Modification of Child Support
Child support is a parent’s court-ordered payment to help with the costs of raising a child. The judge can enter an order to start or change child support until a child turns 18, or in some situations, until the child turns 19 ½.
If you have a case in family court involving custody or parenting time, but you don’t have a child support order, you can file a Motion Regarding Support to ask the judge to start child support.
If you already have a child support order in your existing case, either party can file a Motion Regarding Support asking the judge to change the support amount. The moving party (the parent asking to change support) must show the judge there is a reason for the change.
Examples of reasons why child support could be changed include:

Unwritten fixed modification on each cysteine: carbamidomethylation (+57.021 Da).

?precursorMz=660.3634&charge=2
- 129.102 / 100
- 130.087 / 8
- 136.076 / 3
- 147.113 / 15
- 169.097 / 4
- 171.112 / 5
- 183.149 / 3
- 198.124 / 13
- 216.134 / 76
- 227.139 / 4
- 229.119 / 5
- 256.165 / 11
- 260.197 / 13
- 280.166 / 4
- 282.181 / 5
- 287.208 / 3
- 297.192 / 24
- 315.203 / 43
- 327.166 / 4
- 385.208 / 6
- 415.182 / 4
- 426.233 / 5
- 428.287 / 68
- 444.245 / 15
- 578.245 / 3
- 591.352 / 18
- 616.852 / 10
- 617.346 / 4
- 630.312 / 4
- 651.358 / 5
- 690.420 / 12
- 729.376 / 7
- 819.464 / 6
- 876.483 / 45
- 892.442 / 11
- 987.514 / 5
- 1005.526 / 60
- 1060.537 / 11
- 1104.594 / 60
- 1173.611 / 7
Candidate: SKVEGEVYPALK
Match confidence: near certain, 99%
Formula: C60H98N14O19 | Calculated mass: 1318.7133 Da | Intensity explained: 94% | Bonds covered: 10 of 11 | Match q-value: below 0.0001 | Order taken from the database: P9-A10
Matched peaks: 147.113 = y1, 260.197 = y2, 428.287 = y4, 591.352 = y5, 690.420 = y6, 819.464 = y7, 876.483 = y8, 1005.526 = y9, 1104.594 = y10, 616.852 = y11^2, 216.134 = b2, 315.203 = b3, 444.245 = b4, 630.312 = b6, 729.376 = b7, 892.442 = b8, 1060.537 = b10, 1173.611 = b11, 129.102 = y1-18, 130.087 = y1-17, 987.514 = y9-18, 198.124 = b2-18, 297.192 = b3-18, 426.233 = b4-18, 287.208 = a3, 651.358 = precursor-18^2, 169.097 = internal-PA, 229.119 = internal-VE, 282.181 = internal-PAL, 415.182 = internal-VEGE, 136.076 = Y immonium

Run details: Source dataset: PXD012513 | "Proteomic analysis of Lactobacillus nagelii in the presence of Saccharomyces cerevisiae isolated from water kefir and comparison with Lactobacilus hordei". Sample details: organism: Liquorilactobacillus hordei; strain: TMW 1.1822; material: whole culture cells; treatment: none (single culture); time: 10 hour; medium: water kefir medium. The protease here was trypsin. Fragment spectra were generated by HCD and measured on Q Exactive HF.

- Either parent gets a raise or a new job that pays more
- Either parent loses a job
- Either parent begins to provide health care coverage for the child
- The child’s needs increase
- Custody arrangements change
- Child care expenses increase
- A child turns 18 and is no longer in high school
A Motion should be filed right away if your job changes or if the custody arrangement changes. Past due child support amounts normally cannot be changed. This means the judge cannot change the amount of a child support payment after that payment is due. If the parents informally change custody arrangements, child support isn’t automatically changed. A parent must file a motion asking to change child support.
The Michigan Child Support Formula is used to calculate child support. If either parent asks to start child support or to change it, the judge will use the formula to decide the amount of support. To find out what the support amount might be in your case, you can use the MiChildSupport Calculator on the Michigan Department of Health and Human Services (MDHHS) website.